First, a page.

Fit and frame
The Ascent's 'Motion Fit' back system is probably its chief selling point. Firstly, to minimise sweatiness Salewa have put a great big air gap between the harness and the body of the bag. It's wide enough to slide a hand through, allowing the air to circulate freely. A soft padded panel sits against your back, ventilated with a grid of big holes. This works well, and I've had a more or less dry back even after steaming uphill in summer heat. One obvious drawback to packs of the air gap variety however is that by holding the load away from the body they shift the centre of gravity backwards. For me at least this affects balance a little too much for climbing, making the Ascent 36 a walking-only pack. Happily Salewa have gone some way to compensate for the balance issue by employing a nifty bit of framework. The strong steel wire of the 'torsion frame' is held against the rear of the sack body. It supports a heavy load, but it's springy rather than rigid, and crucially it pivots in the small of the back so that as your trunk twists one way and your hips another (ie. when you're walking) the frame flexes with you rather than resisting the torsion. You only really feel the benefit of this when the hip belt is secure. Sadly the fixed back length of the Ascent 36 is too short for me (1.8m, fairly long back) but it does fit my wife, and she's sure she can feel the whole system working as billed. As for straps, the hip belt and shoulder straps are nicely slimline and well sculpted, with sufficient but not excessive amounts of padding. Little velcro tabs allow you to secure any loose tails on the hip belt - a good touch.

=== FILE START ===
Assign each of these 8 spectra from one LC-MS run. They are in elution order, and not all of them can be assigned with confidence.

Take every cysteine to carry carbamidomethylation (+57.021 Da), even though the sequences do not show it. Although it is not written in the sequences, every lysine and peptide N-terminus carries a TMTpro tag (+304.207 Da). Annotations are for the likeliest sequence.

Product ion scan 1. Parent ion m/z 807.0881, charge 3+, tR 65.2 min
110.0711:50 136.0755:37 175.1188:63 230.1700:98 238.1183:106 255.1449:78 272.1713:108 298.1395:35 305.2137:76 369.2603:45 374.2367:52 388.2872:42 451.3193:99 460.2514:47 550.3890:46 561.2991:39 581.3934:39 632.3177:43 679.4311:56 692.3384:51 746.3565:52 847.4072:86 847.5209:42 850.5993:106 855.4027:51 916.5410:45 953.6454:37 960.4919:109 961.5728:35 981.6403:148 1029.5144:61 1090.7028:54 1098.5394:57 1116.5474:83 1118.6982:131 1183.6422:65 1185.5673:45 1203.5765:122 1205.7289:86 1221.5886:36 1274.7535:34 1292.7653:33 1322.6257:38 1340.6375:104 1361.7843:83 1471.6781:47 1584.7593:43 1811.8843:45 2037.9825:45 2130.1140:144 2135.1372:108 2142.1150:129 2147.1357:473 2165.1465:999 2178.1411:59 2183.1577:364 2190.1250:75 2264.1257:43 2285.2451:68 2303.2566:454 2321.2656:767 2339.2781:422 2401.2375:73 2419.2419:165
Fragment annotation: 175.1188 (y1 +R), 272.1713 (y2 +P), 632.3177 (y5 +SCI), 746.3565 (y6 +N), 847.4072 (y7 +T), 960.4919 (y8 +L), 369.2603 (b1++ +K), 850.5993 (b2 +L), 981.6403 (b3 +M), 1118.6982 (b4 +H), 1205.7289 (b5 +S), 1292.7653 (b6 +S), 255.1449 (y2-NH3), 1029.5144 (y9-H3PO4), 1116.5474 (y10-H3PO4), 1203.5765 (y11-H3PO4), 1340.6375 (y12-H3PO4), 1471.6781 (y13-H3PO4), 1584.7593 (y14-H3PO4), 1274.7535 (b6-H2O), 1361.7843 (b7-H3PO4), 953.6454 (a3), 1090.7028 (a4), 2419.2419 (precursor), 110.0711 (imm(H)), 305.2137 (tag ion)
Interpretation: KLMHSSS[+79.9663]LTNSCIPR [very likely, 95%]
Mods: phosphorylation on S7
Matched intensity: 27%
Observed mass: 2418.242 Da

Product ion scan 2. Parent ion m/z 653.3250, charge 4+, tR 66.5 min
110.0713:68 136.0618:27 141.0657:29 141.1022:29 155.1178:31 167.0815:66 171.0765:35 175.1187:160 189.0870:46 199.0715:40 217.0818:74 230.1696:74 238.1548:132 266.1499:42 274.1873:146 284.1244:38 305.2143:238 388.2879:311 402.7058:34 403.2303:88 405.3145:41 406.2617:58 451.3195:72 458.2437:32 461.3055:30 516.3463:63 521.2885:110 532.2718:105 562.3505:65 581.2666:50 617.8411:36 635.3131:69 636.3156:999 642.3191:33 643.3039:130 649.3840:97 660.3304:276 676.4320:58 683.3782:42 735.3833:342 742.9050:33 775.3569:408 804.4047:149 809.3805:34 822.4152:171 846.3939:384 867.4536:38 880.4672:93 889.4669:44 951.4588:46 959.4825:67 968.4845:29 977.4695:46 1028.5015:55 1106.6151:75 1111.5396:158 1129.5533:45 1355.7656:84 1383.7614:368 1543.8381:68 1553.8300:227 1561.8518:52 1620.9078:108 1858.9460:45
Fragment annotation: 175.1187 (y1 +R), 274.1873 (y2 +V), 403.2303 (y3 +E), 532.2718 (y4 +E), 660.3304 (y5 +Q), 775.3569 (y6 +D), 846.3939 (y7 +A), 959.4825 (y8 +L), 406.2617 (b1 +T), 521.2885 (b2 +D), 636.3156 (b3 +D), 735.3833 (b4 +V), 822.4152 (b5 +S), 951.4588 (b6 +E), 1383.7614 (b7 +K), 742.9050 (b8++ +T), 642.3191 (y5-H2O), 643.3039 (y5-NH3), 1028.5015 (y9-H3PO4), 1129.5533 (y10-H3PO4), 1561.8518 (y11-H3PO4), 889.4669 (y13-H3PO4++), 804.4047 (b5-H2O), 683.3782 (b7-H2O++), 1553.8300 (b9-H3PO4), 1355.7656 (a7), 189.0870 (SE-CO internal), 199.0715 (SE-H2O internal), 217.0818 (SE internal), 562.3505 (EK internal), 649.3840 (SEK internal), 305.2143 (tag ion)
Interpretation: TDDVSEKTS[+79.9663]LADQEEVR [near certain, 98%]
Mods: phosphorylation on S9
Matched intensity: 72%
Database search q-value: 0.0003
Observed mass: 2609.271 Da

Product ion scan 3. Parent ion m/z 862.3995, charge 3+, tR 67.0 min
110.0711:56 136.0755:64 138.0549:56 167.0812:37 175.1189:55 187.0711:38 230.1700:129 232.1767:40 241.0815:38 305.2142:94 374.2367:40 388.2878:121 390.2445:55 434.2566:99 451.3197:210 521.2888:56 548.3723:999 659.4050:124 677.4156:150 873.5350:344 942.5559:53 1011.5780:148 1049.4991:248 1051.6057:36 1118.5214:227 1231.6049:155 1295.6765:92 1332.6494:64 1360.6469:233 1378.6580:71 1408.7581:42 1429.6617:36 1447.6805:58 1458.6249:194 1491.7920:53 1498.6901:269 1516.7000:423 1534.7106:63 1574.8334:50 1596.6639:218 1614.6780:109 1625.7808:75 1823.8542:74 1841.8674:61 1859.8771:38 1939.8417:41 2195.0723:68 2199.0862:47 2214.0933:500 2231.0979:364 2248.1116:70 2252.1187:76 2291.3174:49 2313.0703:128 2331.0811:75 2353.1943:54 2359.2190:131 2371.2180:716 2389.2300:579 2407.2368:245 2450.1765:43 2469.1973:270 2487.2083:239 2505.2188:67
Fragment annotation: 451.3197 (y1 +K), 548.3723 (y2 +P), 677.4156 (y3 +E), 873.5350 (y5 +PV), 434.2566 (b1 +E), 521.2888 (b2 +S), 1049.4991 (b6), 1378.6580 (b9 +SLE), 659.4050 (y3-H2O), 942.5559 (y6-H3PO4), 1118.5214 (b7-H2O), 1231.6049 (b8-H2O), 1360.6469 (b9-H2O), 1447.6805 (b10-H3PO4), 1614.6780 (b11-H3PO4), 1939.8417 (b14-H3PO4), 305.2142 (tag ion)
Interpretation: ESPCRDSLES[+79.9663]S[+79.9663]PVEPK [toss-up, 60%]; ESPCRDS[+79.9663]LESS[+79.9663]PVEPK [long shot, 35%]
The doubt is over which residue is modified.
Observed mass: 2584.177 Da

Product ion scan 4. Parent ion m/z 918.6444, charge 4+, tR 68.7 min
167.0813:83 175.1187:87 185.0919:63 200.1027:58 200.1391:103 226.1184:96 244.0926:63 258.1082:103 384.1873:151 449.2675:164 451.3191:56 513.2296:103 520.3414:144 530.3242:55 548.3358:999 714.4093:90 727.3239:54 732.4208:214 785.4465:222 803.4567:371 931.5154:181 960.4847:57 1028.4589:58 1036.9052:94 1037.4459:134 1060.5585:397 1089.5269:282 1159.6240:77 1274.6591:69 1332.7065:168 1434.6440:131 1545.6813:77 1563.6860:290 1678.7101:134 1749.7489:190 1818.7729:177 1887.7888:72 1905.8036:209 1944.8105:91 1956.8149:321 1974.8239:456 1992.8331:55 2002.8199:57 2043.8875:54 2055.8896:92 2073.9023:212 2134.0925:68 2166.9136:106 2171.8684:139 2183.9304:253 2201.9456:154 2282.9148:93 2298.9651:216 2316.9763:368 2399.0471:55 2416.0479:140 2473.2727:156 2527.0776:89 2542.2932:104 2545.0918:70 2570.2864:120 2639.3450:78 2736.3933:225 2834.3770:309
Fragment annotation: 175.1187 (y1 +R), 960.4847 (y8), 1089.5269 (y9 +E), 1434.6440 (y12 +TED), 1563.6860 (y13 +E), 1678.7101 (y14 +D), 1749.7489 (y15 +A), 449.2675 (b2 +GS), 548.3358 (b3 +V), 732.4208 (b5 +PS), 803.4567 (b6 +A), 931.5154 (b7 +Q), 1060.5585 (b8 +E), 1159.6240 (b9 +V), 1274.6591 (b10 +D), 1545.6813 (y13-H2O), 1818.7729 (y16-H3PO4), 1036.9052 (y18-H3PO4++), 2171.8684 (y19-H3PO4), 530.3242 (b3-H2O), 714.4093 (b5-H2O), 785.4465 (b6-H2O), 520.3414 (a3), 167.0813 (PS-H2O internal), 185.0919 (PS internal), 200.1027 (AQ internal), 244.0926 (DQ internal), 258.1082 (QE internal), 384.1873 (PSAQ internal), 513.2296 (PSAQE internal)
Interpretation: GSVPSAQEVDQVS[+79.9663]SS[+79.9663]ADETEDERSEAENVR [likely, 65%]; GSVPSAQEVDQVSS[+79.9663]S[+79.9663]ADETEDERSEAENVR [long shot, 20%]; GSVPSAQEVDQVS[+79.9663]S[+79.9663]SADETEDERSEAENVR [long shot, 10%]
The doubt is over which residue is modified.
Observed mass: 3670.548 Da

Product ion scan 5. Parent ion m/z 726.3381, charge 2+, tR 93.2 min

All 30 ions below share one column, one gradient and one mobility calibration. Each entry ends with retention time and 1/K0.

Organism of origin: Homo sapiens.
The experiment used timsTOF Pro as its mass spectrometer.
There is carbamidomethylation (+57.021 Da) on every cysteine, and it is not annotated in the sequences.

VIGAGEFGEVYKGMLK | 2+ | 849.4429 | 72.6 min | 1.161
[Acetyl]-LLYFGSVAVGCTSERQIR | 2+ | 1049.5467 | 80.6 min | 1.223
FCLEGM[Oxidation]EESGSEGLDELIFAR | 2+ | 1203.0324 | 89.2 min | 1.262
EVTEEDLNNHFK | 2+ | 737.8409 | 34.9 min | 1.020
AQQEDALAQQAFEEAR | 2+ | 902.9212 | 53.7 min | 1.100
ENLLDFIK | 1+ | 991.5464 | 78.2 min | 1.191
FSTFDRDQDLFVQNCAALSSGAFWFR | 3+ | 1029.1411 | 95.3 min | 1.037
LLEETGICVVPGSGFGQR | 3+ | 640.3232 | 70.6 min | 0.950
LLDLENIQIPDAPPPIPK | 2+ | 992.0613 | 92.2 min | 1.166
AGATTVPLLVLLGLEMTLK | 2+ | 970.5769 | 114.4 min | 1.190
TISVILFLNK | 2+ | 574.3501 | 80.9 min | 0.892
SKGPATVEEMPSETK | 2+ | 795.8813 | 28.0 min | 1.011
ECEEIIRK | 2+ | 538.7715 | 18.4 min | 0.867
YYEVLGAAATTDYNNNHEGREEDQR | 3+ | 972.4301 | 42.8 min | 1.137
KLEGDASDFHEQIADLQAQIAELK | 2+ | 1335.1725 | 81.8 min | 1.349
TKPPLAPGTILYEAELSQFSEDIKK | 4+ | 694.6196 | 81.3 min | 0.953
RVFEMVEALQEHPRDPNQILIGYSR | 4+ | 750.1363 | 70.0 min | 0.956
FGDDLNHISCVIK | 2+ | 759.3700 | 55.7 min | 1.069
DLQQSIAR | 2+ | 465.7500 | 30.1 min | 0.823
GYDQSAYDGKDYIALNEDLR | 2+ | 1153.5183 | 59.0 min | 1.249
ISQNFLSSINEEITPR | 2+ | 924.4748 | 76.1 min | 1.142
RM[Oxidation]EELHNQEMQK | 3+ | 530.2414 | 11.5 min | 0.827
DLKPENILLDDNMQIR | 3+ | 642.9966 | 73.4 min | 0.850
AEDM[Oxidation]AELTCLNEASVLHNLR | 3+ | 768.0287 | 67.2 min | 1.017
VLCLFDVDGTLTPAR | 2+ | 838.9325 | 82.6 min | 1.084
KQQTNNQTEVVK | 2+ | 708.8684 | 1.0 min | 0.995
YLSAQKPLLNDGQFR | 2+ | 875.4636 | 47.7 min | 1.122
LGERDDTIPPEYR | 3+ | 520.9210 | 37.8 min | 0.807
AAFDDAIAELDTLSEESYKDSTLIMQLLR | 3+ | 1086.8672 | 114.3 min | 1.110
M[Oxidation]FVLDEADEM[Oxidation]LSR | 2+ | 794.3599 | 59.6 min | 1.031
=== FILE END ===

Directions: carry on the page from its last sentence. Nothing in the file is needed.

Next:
Untaped seams give rain an easy route into a rucksack, and the Ascent 36 has plenty - particularly around the big outer compartment. None of the external zips are of the weather'proof' kind either (for what that's worth). To make up for this Salewa give you a rain cover, neatly stashed in its own velcroed sleeve at the base of the sack. Elasticated toggles secure the cover snugly around the top of the shoulder straps, and the whole thing tightens at the bottom. Now when rain falls vertically out of a calm sky I've no problem with rucksack covers, and the Ascent's performs as you'd expect. But just add wind, that essential ingredient on a properly grotty British hill day, and rain covers are a pain. When they're not flapping wildly they catch a gust and billow like a parachute, threatening to send you skywards. I'm not a fan. If your rucksack's not weathertight in its own right (few are) then drybags inside are the answer, at which point a rain cover is redundant. A final thought on rain. Where pack and hipbelt meet there is, effectively, a deep well in which accumulated runoff can collect. The water's only real way out is through the ventilation holes in the back panel, and then I guess down your trousers. Admittedly this would only be possible on a resolutely rainy day, but it does suggest that the Ascent range was designed with a drier climate in mind.
There's a lot going on with this bag, from the profusion of storage options to the well ventilated and cleverly articulated back system. If it fits you, I think this 'Motion Fit' frame is what sets the Ascent range apart. However to my mind the frame is more elaborate and heavy duty than a medium-sized day pack really demands, and after plenty of use I still think the Ascent's feature set would be more in keeping on a 60-70 litre backpacking behemoth. The designers have clearly thought a lot about the Ascent, but I'd like to see this attention to detail applied to a simpler, lighter, stripped-back pack. That's just me though, and I'm sure there will be other walkers for whom it's all spot on.